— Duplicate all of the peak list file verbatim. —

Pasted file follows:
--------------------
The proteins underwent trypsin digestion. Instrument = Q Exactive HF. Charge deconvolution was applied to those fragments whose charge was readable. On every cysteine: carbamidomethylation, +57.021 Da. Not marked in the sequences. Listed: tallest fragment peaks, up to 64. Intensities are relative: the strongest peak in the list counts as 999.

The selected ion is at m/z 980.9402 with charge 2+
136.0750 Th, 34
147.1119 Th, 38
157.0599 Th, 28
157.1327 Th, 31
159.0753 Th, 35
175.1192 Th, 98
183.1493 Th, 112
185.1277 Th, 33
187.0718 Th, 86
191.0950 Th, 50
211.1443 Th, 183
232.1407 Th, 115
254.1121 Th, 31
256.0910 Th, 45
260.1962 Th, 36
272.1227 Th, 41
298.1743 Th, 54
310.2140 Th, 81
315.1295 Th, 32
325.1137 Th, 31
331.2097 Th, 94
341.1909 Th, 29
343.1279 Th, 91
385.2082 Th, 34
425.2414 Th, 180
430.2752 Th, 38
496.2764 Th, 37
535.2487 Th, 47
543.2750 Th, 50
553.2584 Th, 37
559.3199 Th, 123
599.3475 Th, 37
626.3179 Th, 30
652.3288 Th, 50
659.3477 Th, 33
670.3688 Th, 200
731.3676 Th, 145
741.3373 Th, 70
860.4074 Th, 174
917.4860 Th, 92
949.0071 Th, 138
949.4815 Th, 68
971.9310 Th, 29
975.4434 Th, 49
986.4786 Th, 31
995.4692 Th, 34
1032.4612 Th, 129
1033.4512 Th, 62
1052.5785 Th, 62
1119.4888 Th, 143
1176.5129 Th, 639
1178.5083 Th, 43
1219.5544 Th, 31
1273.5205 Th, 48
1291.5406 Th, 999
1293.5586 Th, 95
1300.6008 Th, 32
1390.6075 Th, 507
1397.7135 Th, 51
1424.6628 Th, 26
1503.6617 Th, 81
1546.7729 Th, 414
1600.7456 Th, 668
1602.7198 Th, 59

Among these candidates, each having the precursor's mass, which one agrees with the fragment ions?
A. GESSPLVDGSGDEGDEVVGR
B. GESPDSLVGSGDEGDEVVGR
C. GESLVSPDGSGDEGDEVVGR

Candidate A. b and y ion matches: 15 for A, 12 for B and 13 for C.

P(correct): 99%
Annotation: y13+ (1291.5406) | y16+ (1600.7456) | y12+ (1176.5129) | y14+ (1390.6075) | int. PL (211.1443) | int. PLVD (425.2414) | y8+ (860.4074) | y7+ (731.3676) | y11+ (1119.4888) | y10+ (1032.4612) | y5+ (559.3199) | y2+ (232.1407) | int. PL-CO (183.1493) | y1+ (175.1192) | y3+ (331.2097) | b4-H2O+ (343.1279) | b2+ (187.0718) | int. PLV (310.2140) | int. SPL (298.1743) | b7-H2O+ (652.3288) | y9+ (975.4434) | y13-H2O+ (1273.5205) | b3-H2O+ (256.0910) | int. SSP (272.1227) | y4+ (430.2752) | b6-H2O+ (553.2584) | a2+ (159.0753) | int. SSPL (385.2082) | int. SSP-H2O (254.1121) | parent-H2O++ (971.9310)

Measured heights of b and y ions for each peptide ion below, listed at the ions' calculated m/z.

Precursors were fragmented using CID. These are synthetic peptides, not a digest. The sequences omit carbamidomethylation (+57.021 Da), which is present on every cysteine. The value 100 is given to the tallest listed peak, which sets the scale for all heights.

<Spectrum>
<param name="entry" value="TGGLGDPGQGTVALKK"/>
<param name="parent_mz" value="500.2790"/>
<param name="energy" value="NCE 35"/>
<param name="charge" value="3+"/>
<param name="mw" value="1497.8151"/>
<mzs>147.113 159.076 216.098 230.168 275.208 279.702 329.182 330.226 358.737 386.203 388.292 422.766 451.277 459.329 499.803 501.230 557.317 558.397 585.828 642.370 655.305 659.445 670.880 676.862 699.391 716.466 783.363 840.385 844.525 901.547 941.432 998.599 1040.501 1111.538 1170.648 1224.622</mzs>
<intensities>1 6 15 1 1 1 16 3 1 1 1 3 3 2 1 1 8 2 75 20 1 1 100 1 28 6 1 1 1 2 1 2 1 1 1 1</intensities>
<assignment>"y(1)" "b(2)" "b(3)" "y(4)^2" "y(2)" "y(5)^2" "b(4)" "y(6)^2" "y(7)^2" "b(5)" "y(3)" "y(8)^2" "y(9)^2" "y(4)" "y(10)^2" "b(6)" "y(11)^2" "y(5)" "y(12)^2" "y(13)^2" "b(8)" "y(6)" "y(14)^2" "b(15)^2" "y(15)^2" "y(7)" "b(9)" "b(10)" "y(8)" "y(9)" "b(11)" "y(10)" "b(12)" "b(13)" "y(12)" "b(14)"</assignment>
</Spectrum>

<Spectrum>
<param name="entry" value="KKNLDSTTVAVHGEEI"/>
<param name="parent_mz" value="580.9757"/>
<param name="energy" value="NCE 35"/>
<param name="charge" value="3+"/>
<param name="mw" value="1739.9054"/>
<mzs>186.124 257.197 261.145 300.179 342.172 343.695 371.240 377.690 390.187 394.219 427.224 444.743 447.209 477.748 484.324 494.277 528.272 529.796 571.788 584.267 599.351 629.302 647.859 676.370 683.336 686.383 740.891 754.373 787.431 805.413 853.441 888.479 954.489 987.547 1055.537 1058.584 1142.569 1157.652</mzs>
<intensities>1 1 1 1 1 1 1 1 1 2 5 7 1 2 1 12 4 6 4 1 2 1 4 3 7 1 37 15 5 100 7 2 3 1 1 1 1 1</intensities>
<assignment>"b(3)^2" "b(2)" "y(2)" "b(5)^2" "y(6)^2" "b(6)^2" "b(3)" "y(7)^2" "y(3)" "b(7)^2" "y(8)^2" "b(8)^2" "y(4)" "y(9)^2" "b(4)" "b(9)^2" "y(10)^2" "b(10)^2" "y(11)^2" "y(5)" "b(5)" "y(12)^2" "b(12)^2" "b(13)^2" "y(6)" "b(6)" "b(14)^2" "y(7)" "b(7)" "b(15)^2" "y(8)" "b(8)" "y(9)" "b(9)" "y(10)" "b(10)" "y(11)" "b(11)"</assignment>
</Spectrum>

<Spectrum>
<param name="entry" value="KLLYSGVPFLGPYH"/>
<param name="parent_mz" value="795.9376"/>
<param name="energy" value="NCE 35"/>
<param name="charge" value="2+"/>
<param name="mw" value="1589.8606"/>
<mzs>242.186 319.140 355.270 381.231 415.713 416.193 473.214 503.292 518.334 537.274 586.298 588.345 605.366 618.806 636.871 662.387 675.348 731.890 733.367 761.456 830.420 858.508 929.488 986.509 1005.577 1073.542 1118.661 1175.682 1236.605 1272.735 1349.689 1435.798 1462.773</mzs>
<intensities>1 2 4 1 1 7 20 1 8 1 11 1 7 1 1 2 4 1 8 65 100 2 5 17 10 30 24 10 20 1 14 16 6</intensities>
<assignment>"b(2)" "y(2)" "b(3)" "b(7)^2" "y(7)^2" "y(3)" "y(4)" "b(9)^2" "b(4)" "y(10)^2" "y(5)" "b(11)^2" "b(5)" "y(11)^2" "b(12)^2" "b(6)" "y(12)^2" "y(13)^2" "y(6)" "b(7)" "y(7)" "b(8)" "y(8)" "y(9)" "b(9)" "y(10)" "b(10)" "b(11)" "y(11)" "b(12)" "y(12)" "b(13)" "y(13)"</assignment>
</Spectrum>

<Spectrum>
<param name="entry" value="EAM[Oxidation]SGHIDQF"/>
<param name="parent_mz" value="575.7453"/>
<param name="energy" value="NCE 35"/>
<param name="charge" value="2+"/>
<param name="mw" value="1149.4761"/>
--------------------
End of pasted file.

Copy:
The proteins underwent trypsin digestion. Instrument = Q Exactive HF. Charge deconvolution was applied to those fragments whose charge was readable. On every cysteine: carbamidomethylation, +57.021 Da. Not marked in the sequences. Listed: tallest fragment peaks, up to 64. Intensities are relative: the strongest peak in the list counts as 999.

The selected ion is at m/z 980.9402 with charge 2+
136.0750 Th, 34
147.1119 Th, 38
157.0599 Th, 28
157.1327 Th, 31
159.0753 Th, 35
175.1192 Th, 98
183.1493 Th, 112
185.1277 Th, 33
187.0718 Th, 86
191.0950 Th, 50
211.1443 Th, 183
232.1407 Th, 115
254.1121 Th, 31
256.0910 Th, 45
260.1962 Th, 36
272.1227 Th, 41
298.1743 Th, 54
310.2140 Th, 81
315.1295 Th, 32
325.1137 Th, 31
331.2097 Th, 94
341.1909 Th, 29
343.1279 Th, 91
385.2082 Th, 34
425.2414 Th, 180
430.2752 Th, 38
496.2764 Th, 37
535.2487 Th, 47
543.2750 Th, 50
553.2584 Th, 37
559.3199 Th, 123
599.3475 Th, 37
626.3179 Th, 30
652.3288 Th, 50
659.3477 Th, 33
670.3688 Th, 200
731.3676 Th, 145
741.3373 Th, 70
860.4074 Th, 174
917.4860 Th, 92
949.0071 Th, 138
949.4815 Th, 68
971.9310 Th, 29
975.4434 Th, 49
986.4786 Th, 31
995.4692 Th, 34
1032.4612 Th, 129
1033.4512 Th, 62
1052.5785 Th, 62
1119.4888 Th, 143
1176.5129 Th, 639
1178.5083 Th, 43
1219.5544 Th, 31
1273.5205 Th, 48
1291.5406 Th, 999
1293.5586 Th, 95
1300.6008 Th, 32
1390.6075 Th, 507
1397.7135 Th, 51
1424.6628 Th, 26
1503.6617 Th, 81
1546.7729 Th, 414
1600.7456 Th, 668
1602.7198 Th, 59

Among these candidates, each having the precursor's mass, which one agrees with the fragment ions?
A. GESSPLVDGSGDEGDEVVGR
B. GESPDSLVGSGDEGDEVVGR
C. GESLVSPDGSGDEGDEVVGR

Candidate A. b and y ion matches: 15 for A, 12 for B and 13 for C.

P(correct): 99%
Annotation: y13+ (1291.5406) | y16+ (1600.7456) | y12+ (1176.5129) | y14+ (1390.6075) | int. PL (211.1443) | int. PLVD (425.2414) | y8+ (860.4074) | y7+ (731.3676) | y11+ (1119.4888) | y10+ (1032.4612) | y5+ (559.3199) | y2+ (232.1407) | int. PL-CO (183.1493) | y1+ (175.1192) | y3+ (331.2097) | b4-H2O+ (343.1279) | b2+ (187.0718) | int. PLV (310.2140) | int. SPL (298.1743) | b7-H2O+ (652.3288) | y9+ (975.4434) | y13-H2O+ (1273.5205) | b3-H2O+ (256.0910) | int. SSP (272.1227) | y4+ (430.2752) | b6-H2O+ (553.2584) | a2+ (159.0753) | int. SSPL (385.2082) | int. SSP-H2O (254.1121) | parent-H2O++ (971.9310)

Measured heights of b and y ions for each peptide ion below, listed at the ions' calculated m/z.

Precursors were fragmented using CID. These are synthetic peptides, not a digest. The sequences omit carbamidomethylation (+57.021 Da), which is present on every cysteine. The value 100 is given to the tallest listed peak, which sets the scale for all heights.

<Spectrum>
<param name="entry" value="TGGLGDPGQGTVALKK"/>
<param name="parent_mz" value="500.2790"/>
<param name="energy" value="NCE 35"/>
<param name="charge" value="3+"/>
<param name="mw" value="1497.8151"/>
<mzs>147.113 159.076 216.098 230.168 275.208 279.702 329.182 330.226 358.737 386.203 388.292 422.766 451.277 459.329 499.803 501.230 557.317 558.397 585.828 642.370 655.305 659.445 670.880 676.862 699.391 716.466 783.363 840.385 844.525 901.547 941.432 998.599 1040.501 1111.538 1170.648 1224.622</mzs>
<intensities>1 6 15 1 1 1 16 3 1 1 1 3 3 2 1 1 8 2 75 20 1 1 100 1 28 6 1 1 1 2 1 2 1 1 1 1</intensities>
<assignment>"y(1)" "b(2)" "b(3)" "y(4)^2" "y(2)" "y(5)^2" "b(4)" "y(6)^2" "y(7)^2" "b(5)" "y(3)" "y(8)^2" "y(9)^2" "y(4)" "y(10)^2" "b(6)" "y(11)^2" "y(5)" "y(12)^2" "y(13)^2" "b(8)" "y(6)" "y(14)^2" "b(15)^2" "y(15)^2" "y(7)" "b(9)" "b(10)" "y(8)" "y(9)" "b(11)" "y(10)" "b(12)" "b(13)" "y(12)" "b(14)"</assignment>
</Spectrum>

<Spectrum>
<param name="entry" value="KKNLDSTTVAVHGEEI"/>
<param name="parent_mz" value="580.9757"/>
<param name="energy" value="NCE 35"/>
<param name="charge" value="3+"/>
<param name="mw" value="1739.9054"/>
<mzs>186.124 257.197 261.145 300.179 342.172 343.695 371.240 377.690 390.187 394.219 427.224 444.743 447.209 477.748 484.324 494.277 528.272 529.796 571.788 584.267 599.351 629.302 647.859 676.370 683.336 686.383 740.891 754.373 787.431 805.413 853.441 888.479 954.489 987.547 1055.537 1058.584 1142.569 1157.652</mzs>
<intensities>1 1 1 1 1 1 1 1 1 2 5 7 1 2 1 12 4 6 4 1 2 1 4 3 7 1 37 15 5 100 7 2 3 1 1 1 1 1</intensities>
<assignment>"b(3)^2" "b(2)" "y(2)" "b(5)^2" "y(6)^2" "b(6)^2" "b(3)" "y(7)^2" "y(3)" "b(7)^2" "y(8)^2" "b(8)^2" "y(4)" "y(9)^2" "b(4)" "b(9)^2" "y(10)^2" "b(10)^2" "y(11)^2" "y(5)" "b(5)" "y(12)^2" "b(12)^2" "b(13)^2" "y(6)" "b(6)" "b(14)^2" "y(7)" "b(7)" "b(15)^2" "y(8)" "b(8)" "y(9)" "b(9)" "y(10)" "b(10)" "y(11)" "b(11)"</assignment>
</Spectrum>

<Spectrum>
<param name="entry" value="KLLYSGVPFLGPYH"/>
<param name="parent_mz" value="795.9376"/>
<param name="energy" value="NCE 35"/>
<param name="charge" value="2+"/>
<param name="mw" value="1589.8606"/>
<mzs>242.186 319.140 355.270 381.231 415.713 416.193 473.214 503.292 518.334 537.274 586.298 588.345 605.366 618.806 636.871 662.387 675.348 731.890 733.367 761.456 830.420 858.508 929.488 986.509 1005.577 1073.542 1118.661 1175.682 1236.605 1272.735 1349.689 1435.798 1462.773</mzs>
<intensities>1 2 4 1 1 7 20 1 8 1 11 1 7 1 1 2 4 1 8 65 100 2 5 17 10 30 24 10 20 1 14 16 6</intensities>
<assignment>"b(2)" "y(2)" "b(3)" "b(7)^2" "y(7)^2" "y(3)" "y(4)" "b(9)^2" "b(4)" "y(10)^2" "y(5)" "b(11)^2" "b(5)" "y(11)^2" "b(12)^2" "b(6)" "y(12)^2" "y(13)^2" "y(6)" "b(7)" "y(7)" "b(8)" "y(8)" "y(9)" "b(9)" "y(10)" "b(10)" "b(11)" "y(11)" "b(12)" "y(12)" "b(13)" "y(13)"</assignment>
</Spectrum>

<Spectrum>
<param name="entry" value="EAM[Oxidation]SGHIDQF"/>
<param name="parent_mz" value="575.7453"/>
<param name="energy" value="NCE 35"/>
<param name="charge" value="2+"/>
<param name="mw" value="1149.4761"/>